Editorials

Practical debate needed on public pension system

The public pension system and people’s concern over their retirement finances emerged as a key campaign issue for the upcoming Upper House election after a Financial Services Agency council report estimated that a model household of retirees dependent on pension benefits to cover their expenses would face a shortfall of ¥20 million if they lived to the age of 95.

Prime Minister Shinzo Abe and his ruling coalition rebutted opposition criticism and emphasized that sustainability of the public pension system will be secure over the long term. However, it is undeniable that the pension system is under increasing pressure as the population rapidly ages and declines, and that benefits will need to be cut as the working-age population — whose premium payments pay for benefits to the retirees —shrinks. Voters’ concern over retirement financing will not go away by simply repeating that the pension system is secure. All the parties involved should engage in practical discussions over what can be done to reform the public pension system so it can reliably support retirees.

The report cited the example of a model single-income household consisting of a 65-year-old former company employee and his 60-year-old wife, and estimated their monthly income and expenses assuming they rely mainly on public pension benefits. Based on official statistics, it calculated that their monthly income would fall short by roughly ¥50,000 and that they would need ¥20 million extra to cover costs if they live to the age of 95.

Apparently worried that such estimates could fuel the electorate’s concern over the pension system and affect voting behavior, the government rejected the report as “inaccurate and misleading.” When opposition parties used the report to attack the government over the shortcomings of the pension system, Abe lashed out against the opposition for fanning public concern without engaging in concrete discussions over pension finances.

But the report only highlighted what is commonly known — that public pension benefits alone do not cover the expenses of many retirees — and put it in the context of the population’s extended longevity. The national pension program, mainly for self-employed workers, offers up to about ¥65,000 a month in benefits to those who pay premiums for 40 years (or some ¥130,000 for a couple) in fiscal 2019. In the pension program for corporate employees, a model household — a husband who worked 40 years earning an average income and his spouse who is a housewife — receives some ¥220,000 in monthly benefits. The amount of benefits vary per household, but many retiree households try to manage by cutting back on expenses and using their savings.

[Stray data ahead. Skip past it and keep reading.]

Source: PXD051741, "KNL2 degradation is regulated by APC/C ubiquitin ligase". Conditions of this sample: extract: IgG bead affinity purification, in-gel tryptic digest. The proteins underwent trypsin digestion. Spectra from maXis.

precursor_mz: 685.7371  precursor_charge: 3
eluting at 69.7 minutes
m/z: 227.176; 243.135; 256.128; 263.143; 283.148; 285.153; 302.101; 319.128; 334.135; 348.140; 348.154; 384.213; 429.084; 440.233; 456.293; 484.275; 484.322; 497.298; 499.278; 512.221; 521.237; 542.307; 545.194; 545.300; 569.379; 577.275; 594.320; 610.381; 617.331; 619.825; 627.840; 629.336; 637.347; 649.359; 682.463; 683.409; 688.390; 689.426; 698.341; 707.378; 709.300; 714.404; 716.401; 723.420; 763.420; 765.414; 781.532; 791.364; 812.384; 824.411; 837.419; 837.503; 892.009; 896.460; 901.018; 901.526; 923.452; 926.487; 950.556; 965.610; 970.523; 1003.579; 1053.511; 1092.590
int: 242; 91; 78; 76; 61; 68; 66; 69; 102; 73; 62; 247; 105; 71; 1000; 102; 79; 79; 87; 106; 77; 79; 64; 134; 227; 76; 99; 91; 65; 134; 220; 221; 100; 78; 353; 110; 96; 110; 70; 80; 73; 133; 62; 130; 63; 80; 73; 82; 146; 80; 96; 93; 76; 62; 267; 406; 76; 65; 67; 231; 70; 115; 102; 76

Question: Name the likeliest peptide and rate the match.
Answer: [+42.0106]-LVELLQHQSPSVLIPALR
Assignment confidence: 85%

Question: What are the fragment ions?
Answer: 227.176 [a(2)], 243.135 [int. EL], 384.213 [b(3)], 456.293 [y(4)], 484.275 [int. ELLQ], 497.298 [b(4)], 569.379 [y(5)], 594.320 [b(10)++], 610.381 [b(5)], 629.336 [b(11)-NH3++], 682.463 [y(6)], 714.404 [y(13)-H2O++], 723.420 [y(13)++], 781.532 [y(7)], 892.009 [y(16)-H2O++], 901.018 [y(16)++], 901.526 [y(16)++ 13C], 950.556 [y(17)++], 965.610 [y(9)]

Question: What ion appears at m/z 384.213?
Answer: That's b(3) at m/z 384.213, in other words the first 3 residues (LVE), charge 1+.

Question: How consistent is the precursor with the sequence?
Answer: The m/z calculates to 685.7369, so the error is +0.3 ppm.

People who have only partially paid into the pension system or not at all receive little or no pension benefits in retirement. That 55 percent of the roughly 1.62 million households on welfare in April were elderly households speaks of the plight of many elderly people.

As many people remain healthy longer in life than earlier generations, the government is taking steps to get more elderly people to remain in the labor market — partially to make up for the labor shortage in the aging and declining population and also to help sustain the social security programs. But while the number of elderly who work is indeed rising, a 2018 survey by the Health, Labor and Welfare Ministry shows that 51 percent of the households of people 65 or older depend entirely on public pension benefits, and 55 percent of the elderly respondents said it’s tough to make ends meet.

Among major parties, only Nippon Ishin no Kai has included fundamental reform of the public pension system in its campaign promises. It’s calling for a long-term transition to a program in which people receive the premiums they pay into the system while working as benefits when they retire. It’s hoped that such reform will help resolve the generational divide over the public pension system — which is said to lie behind the younger generation’s lack of trust in the system’s future. More concrete discussions are needed as to how to move to such a plan while sustaining the current system during the transition phase.

Some opposition parties call for revamping the pension system so that it offers a minimum guarantee of a decent living standard or providing additional benefits to people who receive only partial pension benefits. Such proposals need to be packaged with concrete plans to generate the resources to finance them. The government, for its part, needs to promptly disclose its assessment of the health of the public pension finances — which is released every five years and is deemed overdue, since the last assessment was disclosed in June 2014. That will be the starting point on the discussions as to whether the pension system is truly secure or what needs to be done to reform the system.